Is nothing sacred?

We have some unappetizing news: Disease control centers in China have detected the coronavirus on frozen chicken wings, according to Reuters. Officials didn’t disclose which brand of wings was involved, but they did state that the shipment came from Brazil, which has the second-highest rate of COVID-19 infection in the world. Brazil currently has 3.4 million confirmed cases, according to Johns Hopkins University. The country’s case numbers are only behind those of the United States, which has 5.4 million confirmed cases at press time.

This isn’t the first time reports have circulated about food or food packaging testing positive for the coronavirus. A few days before the chicken-wing news broke, China reported that shrimp packaging from Ecuador also tested positive, Reuters says, and New Zealand is reportedly examining whether their new spate of infections can be linked to freight shipping.

So should you be eyeing your fridge with suspicion? Experts don’t think so, at least not based on the current science surrounding COVID-19 and food.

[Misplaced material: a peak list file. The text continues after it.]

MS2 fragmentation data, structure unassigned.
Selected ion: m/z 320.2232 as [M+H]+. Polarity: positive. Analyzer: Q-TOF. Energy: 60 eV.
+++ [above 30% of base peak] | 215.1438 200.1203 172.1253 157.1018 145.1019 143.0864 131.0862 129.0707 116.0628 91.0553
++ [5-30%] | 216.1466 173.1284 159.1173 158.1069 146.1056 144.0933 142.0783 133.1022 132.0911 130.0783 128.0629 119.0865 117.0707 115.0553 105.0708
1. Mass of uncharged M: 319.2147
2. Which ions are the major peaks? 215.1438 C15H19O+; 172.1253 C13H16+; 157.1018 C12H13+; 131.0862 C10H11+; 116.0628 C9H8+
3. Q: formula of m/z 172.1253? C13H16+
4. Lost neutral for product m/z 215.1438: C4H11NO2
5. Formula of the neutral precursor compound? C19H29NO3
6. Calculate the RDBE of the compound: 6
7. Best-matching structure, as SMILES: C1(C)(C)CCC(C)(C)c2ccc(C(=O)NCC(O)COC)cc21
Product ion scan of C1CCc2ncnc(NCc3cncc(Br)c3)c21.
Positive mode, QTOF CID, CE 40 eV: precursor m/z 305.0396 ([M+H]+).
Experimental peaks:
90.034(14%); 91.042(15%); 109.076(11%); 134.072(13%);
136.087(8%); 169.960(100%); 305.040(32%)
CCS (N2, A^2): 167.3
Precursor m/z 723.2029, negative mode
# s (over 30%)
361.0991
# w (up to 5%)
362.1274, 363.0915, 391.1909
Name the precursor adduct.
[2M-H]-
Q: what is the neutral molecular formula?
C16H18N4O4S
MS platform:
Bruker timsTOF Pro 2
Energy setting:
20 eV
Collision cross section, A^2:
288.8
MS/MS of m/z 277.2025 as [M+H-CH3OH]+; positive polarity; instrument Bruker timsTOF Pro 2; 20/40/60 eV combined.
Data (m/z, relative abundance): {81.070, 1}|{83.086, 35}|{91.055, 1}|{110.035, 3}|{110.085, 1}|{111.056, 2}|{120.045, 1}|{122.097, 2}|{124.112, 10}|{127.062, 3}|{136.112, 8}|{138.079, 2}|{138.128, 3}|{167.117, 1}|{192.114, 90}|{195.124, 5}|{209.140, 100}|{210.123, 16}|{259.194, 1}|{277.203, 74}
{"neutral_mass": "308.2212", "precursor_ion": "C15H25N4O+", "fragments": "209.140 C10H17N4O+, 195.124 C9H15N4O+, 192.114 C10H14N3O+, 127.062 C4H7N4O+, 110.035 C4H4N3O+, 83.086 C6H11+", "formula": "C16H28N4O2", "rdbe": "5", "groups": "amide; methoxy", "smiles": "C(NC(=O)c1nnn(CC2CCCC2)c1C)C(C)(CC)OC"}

“Currently there is no evidence to support transmission of COVID-19 associated with food,” according to the Centers for Disease Control and Prevention (CDC) website. Now, it’s certainly possible we’ll learn more—the CDC has indeed issued faulty guidance before, and its page on food and COVID-19 was last updated on June 22. However, when asked if this frozen chicken wing news changes how much we should worry about COVID-19 transmission from food, Eleanor Murray, Sc.D., assistant professor of epidemiology at Boston University School of Public Health, had a reassuring answer: “I don’t think this changes it. The fact is that we’re not seeing a lot of fomite transmission. Fomites are virus particles on surfaces,” she tells SELF. “Either it’s difficult to get infected that way or the precautions we’ve been taking as a country, world, et cetera have been sufficient.”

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